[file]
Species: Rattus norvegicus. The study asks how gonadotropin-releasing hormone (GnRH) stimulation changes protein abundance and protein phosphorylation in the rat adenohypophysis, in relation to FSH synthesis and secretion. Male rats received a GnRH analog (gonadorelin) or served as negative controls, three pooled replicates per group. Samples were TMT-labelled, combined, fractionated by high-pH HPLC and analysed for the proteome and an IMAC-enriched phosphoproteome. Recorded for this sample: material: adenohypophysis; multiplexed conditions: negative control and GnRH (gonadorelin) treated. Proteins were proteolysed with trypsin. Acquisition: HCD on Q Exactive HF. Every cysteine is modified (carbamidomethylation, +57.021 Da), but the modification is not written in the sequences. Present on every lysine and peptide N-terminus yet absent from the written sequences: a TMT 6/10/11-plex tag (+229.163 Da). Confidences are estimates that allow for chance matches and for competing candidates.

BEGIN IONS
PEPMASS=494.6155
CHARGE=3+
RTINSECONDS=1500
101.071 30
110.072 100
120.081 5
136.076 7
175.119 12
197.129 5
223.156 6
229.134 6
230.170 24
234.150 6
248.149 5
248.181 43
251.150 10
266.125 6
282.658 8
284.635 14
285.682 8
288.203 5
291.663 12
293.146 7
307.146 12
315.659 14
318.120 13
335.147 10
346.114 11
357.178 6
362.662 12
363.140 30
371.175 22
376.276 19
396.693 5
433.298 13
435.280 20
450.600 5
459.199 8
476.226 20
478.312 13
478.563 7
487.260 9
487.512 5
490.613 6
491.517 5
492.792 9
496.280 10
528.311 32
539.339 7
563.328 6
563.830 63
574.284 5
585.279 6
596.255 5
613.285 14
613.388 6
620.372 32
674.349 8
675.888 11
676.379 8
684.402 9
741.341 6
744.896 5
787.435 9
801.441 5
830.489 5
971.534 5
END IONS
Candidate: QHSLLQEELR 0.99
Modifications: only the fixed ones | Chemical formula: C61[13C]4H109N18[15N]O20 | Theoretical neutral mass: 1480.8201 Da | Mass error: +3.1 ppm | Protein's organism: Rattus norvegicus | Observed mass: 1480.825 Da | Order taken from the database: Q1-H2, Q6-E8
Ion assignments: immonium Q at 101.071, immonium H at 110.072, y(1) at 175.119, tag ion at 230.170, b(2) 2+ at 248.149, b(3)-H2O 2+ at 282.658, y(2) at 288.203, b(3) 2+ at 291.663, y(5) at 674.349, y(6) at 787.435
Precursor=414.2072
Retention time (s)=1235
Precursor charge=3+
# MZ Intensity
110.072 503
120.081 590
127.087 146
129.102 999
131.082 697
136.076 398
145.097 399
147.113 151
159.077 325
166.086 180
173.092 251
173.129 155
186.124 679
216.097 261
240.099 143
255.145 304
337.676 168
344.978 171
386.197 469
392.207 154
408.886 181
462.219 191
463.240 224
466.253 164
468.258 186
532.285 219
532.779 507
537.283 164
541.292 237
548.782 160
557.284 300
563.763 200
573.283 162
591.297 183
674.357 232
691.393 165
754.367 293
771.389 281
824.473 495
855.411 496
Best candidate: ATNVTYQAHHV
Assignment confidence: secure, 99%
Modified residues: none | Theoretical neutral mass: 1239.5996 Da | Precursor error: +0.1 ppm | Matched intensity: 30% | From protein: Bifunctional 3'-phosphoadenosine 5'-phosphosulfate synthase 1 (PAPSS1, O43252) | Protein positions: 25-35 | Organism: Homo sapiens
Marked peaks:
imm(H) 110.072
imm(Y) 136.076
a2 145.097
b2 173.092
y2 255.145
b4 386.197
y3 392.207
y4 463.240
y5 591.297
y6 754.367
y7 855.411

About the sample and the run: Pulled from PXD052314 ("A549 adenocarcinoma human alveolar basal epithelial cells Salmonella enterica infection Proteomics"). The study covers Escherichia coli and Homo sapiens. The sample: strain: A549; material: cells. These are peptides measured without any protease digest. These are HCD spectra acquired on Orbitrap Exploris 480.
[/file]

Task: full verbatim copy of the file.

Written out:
Species: Rattus norvegicus. The study asks how gonadotropin-releasing hormone (GnRH) stimulation changes protein abundance and protein phosphorylation in the rat adenohypophysis, in relation to FSH synthesis and secretion. Male rats received a GnRH analog (gonadorelin) or served as negative controls, three pooled replicates per group. Samples were TMT-labelled, combined, fractionated by high-pH HPLC and analysed for the proteome and an IMAC-enriched phosphoproteome. Recorded for this sample: material: adenohypophysis; multiplexed conditions: negative control and GnRH (gonadorelin) treated. Proteins were proteolysed with trypsin. Acquisition: HCD on Q Exactive HF. Every cysteine is modified (carbamidomethylation, +57.021 Da), but the modification is not written in the sequences. Present on every lysine and peptide N-terminus yet absent from the written sequences: a TMT 6/10/11-plex tag (+229.163 Da). Confidences are estimates that allow for chance matches and for competing candidates.

BEGIN IONS
PEPMASS=494.6155
CHARGE=3+
RTINSECONDS=1500
101.071 30
110.072 100
120.081 5
136.076 7
175.119 12
197.129 5
223.156 6
229.134 6
230.170 24
234.150 6
248.149 5
248.181 43
251.150 10
266.125 6
282.658 8
284.635 14
285.682 8
288.203 5
291.663 12
293.146 7
307.146 12
315.659 14
318.120 13
335.147 10
346.114 11
357.178 6
362.662 12
363.140 30
371.175 22
376.276 19
396.693 5
433.298 13
435.280 20
450.600 5
459.199 8
476.226 20
478.312 13
478.563 7
487.260 9
487.512 5
490.613 6
491.517 5
492.792 9
496.280 10
528.311 32
539.339 7
563.328 6
563.830 63
574.284 5
585.279 6
596.255 5
613.285 14
613.388 6
620.372 32
674.349 8
675.888 11
676.379 8
684.402 9
741.341 6
744.896 5
787.435 9
801.441 5
830.489 5
971.534 5
END IONS
Candidate: QHSLLQEELR 0.99
Modifications: only the fixed ones | Chemical formula: C61[13C]4H109N18[15N]O20 | Theoretical neutral mass: 1480.8201 Da | Mass error: +3.1 ppm | Protein's organism: Rattus norvegicus | Observed mass: 1480.825 Da | Order taken from the database: Q1-H2, Q6-E8
Ion assignments: immonium Q at 101.071, immonium H at 110.072, y(1) at 175.119, tag ion at 230.170, b(2) 2+ at 248.149, b(3)-H2O 2+ at 282.658, y(2) at 288.203, b(3) 2+ at 291.663, y(5) at 674.349, y(6) at 787.435
Precursor=414.2072
Retention time (s)=1235
Precursor charge=3+
# MZ Intensity
110.072 503
120.081 590
127.087 146
129.102 999
131.082 697
136.076 398
145.097 399
147.113 151
159.077 325
166.086 180
173.092 251
173.129 155
186.124 679
216.097 261
240.099 143
255.145 304
337.676 168
344.978 171
386.197 469
392.207 154
408.886 181
462.219 191
463.240 224
466.253 164
468.258 186
532.285 219
532.779 507
537.283 164
541.292 237
548.782 160
557.284 300
563.763 200
573.283 162
591.297 183
674.357 232
691.393 165
754.367 293
771.389 281
824.473 495
855.411 496
Best candidate: ATNVTYQAHHV
Assignment confidence: secure, 99%
Modified residues: none | Theoretical neutral mass: 1239.5996 Da | Precursor error: +0.1 ppm | Matched intensity: 30% | From protein: Bifunctional 3'-phosphoadenosine 5'-phosphosulfate synthase 1 (PAPSS1, O43252) | Protein positions: 25-35 | Organism: Homo sapiens
Marked peaks:
imm(H) 110.072
imm(Y) 136.076
a2 145.097
b2 173.092
y2 255.145
b4 386.197
y3 392.207
y4 463.240
y5 591.297
y6 754.367
y7 855.411

About the sample and the run: Pulled from PXD052314 ("A549 adenocarcinoma human alveolar basal epithelial cells Salmonella enterica infection Proteomics"). The study covers Escherichia coli and Homo sapiens. The sample: strain: A549; material: cells. These are peptides measured without any protease digest. These are HCD spectra acquired on Orbitrap Exploris 480.